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Under The Spreading Mushroom Cloud
‘Who’s next?” sang Tom Lehrer in his darkly funny Cold War ballad about nuclear proliferation. We’re still asking.
November 1998 | Volume 49, Issue 7
The anti-Communist fervor of the early fifties was partly a legacy of the 1949 Soviet explosion.
Eight years elapsed before France entered the game on February 13, 1960, through an airborne test (of which there had by then been more than two hundred in the world) of a plutonium bomb in the Sahara. It was described as having a power “approximately” that of the twentykiloton bomb that had razed Hiroshima, a weapon that by this time seemed almost too primitive to inspire awe. Nonetheless, there was truth to the single-column subhead’s declaration, “Successful Shot Puts Paris With U.S., Soviet and Britain as Nuclear Power.” That was exactly what General de Gaulle, the President of France, wished: to prove that his country was again a major power that did not need the support of any alliance. His official announcement unveiled further developments in the emerging and sometimes perplexing philosophy of war prevention. The French Republic was now “better placed to make its actions felt for the conclusion of agreements among the atomic powers with a view toward realizing nuclear disarmament.” The argument was that having bigger and better bombs gave a nation the security and influence to consider having fewer; one had to arm to disarm.
Cold War tensions eased sufficiently to allow a huge breakthrough in mid-1963. when Britain, the Soviet Union, and the United States, equally concerned about the cumulative effects of radioactive fallout that descended on the righteous and the wicked alike, signed a treaty agreeing to conduct no further tests in space, the sea, or the atmosphere. But then, on October 16, 1964. China exploded—in the air—its first atomic bomb.
This time official responses reflected changes in the world picture. China was still a Communist nation, publicly hailing its bomb as a “major achievement of the Chinese people in their struggle to … oppose the United States imperialist policy of nuclear blackmail. …” But China was no longer a Soviet ally: quite the contrary in fact, and one consequence of the test was to draw Moscow and Washington closer together. Experts expressed relief that the explosion had a yield of “only” ten to twenty kilotons. It was the editorial page of the Times that drew attention to a longerrange cause of alarm. An Asian Abomb opened new doors. If “industrially underdeveloped China” could make an atomic bomb, other nations could follow “down the same dangerous road.”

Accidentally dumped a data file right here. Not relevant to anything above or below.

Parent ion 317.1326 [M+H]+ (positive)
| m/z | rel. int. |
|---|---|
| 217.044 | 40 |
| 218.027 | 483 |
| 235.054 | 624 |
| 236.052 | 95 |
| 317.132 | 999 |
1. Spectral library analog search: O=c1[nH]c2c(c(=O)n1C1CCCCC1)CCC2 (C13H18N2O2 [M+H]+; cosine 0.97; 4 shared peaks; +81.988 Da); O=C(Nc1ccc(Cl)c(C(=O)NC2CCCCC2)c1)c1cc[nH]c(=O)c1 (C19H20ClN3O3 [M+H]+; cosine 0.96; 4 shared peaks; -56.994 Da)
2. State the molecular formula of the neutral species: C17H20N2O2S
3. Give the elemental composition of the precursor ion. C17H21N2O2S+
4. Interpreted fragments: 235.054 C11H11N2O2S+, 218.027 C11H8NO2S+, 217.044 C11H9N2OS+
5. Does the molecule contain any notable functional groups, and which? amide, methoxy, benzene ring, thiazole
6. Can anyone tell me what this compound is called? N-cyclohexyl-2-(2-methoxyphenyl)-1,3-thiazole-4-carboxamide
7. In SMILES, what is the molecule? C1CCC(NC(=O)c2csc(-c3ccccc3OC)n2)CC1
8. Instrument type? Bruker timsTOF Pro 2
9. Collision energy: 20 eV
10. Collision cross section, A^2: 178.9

Further spread of bomb-making technology had become a clear and present danger, and an international nonproliferation treaty was drawn up in 1967-68 and signed by a growing number of countries. The United States ratified it in 1970. India was not a signatory, and its 1974 underground test simply ignored the protests of the nations that already possessed nuclear arsenals. Prime Minister Indira Gandhi called it a peaceful move, “nothing to get excited about.” But Zulfikar AIi Bhutto, Pakistan’s leader, decidedly disagreed. “If India builds the bomb,” he declared, “we will eat grass or leaves, we go hungry. But we will get one of our own.” After twenty-four years, that prediction is fulfilled.
Pakistan is the seventh acknowledged bomb possessor, the third Asian and the first Muslim nation to join the ranks. It is taken as a given among expert sources that Israel has some “nukes” or the capacity to produce them immediately, though the Israeli government has never acknowledged as much. South Africa was at one point thought to be in a similar position. It is a hard time for the pursuit of nonproliferation, given the ease of transferring technology, the ineffectiveness of economic sanctions, and the general uncertainties of control in a multipolar world. Perhaps some new form of peace initiative—abolition?—will be added to the list that already has included mutual assured destruction, test bans and moratoriums, arms limitation and nonproliferation, even as the weapons themselves have grown in quantity, power, and number of possessors. The fifty-three-year record shows that we devise strategies and priorities in accordance with how we see the problem through the ever-changing lens of the present moment.